/usr/home vs /home
freebsd-questions at herveybayaustralia.com.au
Sat Feb 18 12:01:17 UTC 2012
On 02/18/12 21:39, Polytropon wrote:
> On Sat, 18 Feb 2012 20:44:13 +1000, Da Rock wrote:
>> BTW I was intending to put across the concept of /usr being user related
>> - anything a user may need or use; as opposed to / for the system
>> related stuff that keeps it running. Maybe I wasn't as clear as I had
>> thought... :)
> There's lots of philosophy, tradition and vanished differentiation
> in this field. The manpage "man hier" provides a good explaination
> for the layout chosen for FreeBSD. However, there are questions
> that may arise:
> What kind of programs? Those called by users, by the system, or
> by other programs (see libexec)?
/usr/local/libexec is used by the programs usually initiated by users.
As per the man /libexec contains sub programs for those in /bin or /sbin.
The programs are usually run by users, or run as a user themselves
> What's the difference between /bin and /sbin, same for /usr/bin
> and /usr/sbin? Could they maybe be merged when their functionality
> is similar and they reside on the same partition (file system)
Single-user mode v multiuser mode. Most of those in /bin /sbin are
required minimal to revive a non functioning system.
> The /etc directory - "editable text configuration" :-) - historically
> also contained binaries like /etc/mount or /etc/GETTY. Depending
> on its location, one can assume that it controls OS things only.
> Wrong. In many cases, /etc/rc.conf also contains settings for
> enabling services installed by ports. Even though FreeBSD can
> use /etc/rc.conf.local (has been known in OpenBSD for non-OS
> setup stuff), most things are found in the system-wide file.
> But the corresponding start scripts are in /usr/local/etc/rc.d.
> Why no /usr/local/etc/rc.conf? But as rc.conf is just a file to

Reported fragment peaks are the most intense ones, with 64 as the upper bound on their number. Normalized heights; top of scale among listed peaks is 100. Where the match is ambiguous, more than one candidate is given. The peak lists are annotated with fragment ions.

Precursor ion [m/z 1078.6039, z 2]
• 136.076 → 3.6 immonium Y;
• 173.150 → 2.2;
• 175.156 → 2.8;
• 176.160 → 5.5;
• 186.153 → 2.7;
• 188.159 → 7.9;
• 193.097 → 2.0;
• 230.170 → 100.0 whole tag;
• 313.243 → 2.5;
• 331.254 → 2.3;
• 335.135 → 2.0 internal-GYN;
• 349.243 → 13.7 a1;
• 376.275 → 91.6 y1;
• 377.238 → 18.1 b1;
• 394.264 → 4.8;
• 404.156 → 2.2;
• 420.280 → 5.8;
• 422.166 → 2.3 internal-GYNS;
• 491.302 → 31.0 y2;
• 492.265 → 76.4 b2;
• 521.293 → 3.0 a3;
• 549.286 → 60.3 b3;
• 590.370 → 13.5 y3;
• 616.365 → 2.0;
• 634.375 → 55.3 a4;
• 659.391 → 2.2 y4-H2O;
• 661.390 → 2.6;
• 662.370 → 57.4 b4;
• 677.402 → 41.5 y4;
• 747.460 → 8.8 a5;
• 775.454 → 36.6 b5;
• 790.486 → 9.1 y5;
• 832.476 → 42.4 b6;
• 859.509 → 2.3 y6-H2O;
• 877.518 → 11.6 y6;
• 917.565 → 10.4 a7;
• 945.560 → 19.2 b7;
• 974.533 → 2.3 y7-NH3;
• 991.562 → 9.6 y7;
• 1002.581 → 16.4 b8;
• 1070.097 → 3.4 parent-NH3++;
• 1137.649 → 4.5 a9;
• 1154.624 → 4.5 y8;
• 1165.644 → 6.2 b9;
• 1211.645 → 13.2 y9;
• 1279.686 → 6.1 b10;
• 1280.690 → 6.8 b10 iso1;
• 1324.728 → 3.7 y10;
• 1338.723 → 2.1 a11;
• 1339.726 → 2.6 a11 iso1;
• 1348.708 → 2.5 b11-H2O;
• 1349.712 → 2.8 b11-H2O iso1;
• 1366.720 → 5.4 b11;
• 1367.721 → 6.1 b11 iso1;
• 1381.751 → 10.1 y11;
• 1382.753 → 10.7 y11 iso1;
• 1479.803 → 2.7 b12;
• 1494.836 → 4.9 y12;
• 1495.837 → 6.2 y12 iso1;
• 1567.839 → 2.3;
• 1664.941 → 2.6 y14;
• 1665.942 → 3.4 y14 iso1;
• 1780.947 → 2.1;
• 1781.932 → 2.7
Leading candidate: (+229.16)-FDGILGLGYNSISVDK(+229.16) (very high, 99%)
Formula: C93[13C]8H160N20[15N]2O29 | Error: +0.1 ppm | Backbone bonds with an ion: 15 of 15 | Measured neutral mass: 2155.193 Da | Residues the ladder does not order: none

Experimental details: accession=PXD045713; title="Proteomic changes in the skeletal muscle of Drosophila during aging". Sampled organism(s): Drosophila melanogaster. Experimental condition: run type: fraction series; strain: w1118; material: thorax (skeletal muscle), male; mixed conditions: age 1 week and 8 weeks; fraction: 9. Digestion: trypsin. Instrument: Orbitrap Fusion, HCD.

> associate variables with names, there's no problem if they are
> defined, but not used (e. g. in a limited system state after
> encountering a problem)...
I think you _could_ use /usr/local/etc/rc.conf (or .local). I'd have to
look it up to be sure, but I'm sure I've stumbled on it. Most of us are
lazy though :) easier in just one file... besides, handbook says so so
it must be right :)
> Luckily, most software installed from ports keeps its settings
> out of /etc and uses /usr/local/etc instead. Having _known_
> locations for settings makes it easy to back them up.
> How about X on desktops? /etc/X11 is the common location for
> config files (if used), but per deduction, they should be in
> /usr/local/etc/X11 as X is a port, not a part of the OS. What
> about the configuration of xdm? Why isn't it stored in some
> /usr/local/etc subtree, but instead /usr/local/lib/X11/xdm/
> is used?
X11 I think is. It just isn't completely filled with the conf files -
but you can override the globals there if you choose. It does get
XDM is an embarrassment :P It _should_ be run as a daemon from rc.conf,
but you set it in /etc/tty, so no real surprise that its conf files are
> This short list is just to mention the loads of philosophy
> hidden within the system. :-)
I'm no expert, but for the most part it all makes sense (I think);
either that or I could be suffering from stockholm syndrome :)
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